Sometimes we cannot consciously recognise our own biases regarding particular characteristics and/or behaviours. How can we ensure objectivity with respect to such biases if we do not even know that they exist?
The same applies to judges – they are human too. While we are lucky in this country to have such a professional and independent judiciary, a judge comes to every trial with their own history, story and experiences that can influence their decision making.
Different types of costs orders
If you have a case which is going to trial, you should become familiar with the different types of costs orders so that you know what kind of costs orders you may be facing.
Scaled costs are costs which are regulated by law and capped at a certain amount. Scaled costs are common in certain debt recovery matters where default judgment is given in favour of the plaintiff because the defendant never responded or filed a defence to the claim.
Solicitor/client costs are the costs that you pay to your lawyer. Unless you are in a no win no fee arrangement, these costs are payable to your lawyer regardless of the outcome of your case. Normally you would pay these costs on a weekly or monthly basis, depending on the cost agreement you’ve entered into with your solicitor.
Party/party costs are the costs which the winning party in the case can recover from the unsuccessful party, if an ordinary costs order has been made. The purpose of these orders is to compensate the winning party for their solicitor/client costs.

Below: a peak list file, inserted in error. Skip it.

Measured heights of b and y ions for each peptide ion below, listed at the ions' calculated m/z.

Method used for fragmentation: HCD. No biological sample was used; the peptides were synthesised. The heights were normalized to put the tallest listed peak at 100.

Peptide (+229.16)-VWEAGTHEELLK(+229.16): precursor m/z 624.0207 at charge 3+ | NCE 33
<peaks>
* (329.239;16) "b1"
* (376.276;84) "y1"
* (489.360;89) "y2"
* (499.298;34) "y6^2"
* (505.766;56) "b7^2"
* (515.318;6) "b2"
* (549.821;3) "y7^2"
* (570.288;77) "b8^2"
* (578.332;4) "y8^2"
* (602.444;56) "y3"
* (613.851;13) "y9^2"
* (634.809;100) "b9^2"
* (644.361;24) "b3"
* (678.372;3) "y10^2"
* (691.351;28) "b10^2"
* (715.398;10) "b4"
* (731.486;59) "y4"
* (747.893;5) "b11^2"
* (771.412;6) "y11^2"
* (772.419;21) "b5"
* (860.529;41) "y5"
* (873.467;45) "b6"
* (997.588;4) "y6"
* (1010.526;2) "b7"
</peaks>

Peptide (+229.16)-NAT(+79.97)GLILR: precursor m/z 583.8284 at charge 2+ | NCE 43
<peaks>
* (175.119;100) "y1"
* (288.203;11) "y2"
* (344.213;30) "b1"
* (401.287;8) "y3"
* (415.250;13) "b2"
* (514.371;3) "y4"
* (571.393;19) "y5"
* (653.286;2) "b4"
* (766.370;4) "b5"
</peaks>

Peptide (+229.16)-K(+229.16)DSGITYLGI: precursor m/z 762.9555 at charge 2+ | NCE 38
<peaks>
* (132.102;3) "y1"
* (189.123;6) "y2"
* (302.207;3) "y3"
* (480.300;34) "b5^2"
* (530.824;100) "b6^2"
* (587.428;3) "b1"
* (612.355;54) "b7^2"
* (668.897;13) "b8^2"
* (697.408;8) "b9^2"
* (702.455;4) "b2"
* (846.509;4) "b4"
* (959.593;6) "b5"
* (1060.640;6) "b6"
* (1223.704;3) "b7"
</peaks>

Indemnity costs are the costs payable to a successful party where the successful party has been subjected to unnecessary costs as a direct result of the conduct of the other party. The awarding of an indemnity costs order is made by the court upon an application from the aggrieved party.
An example of a circumstance where an indemnity costs order may be made is when a party has appealed the decision of a judge after being unsuccessful in their case, and subsequently loses that case too (as in the example given earlier).
Possible financial consequences of a costs order
If you receive a costs order against you, the costs order is automatically considered to be a court judgment. Bankruptcy notices can be served on the basis of the judgment.
If you are ordered to pay another party’s costs (which could be well in excess of $100,000 depending on the type and duration of the court proceedings) and you are not able to come up with that money or negotiate an alternative deal with the successful party, you could be made bankrupt and any assets in which you have an interest (which might include your family home) may vest in an appointed bankruptcy trustee, who could then liquidate those assets to satisfy the creditor debt.
Don’t go to court for the wrong reasons
Going to court and going to a final hearing is a serious matter with serious financial consequences. Do not let matters of principle, a misdirected search for justice or greed be the motivation for going to court.
Listen to your solicitors carefully, take settlement offers seriously and always be commercial and practical in your decision making. Settling litigation is a commercial decision just like any other. Do not let your heart rule your head, or you could end up in a far worse position than you were in when you embarked on the litigation.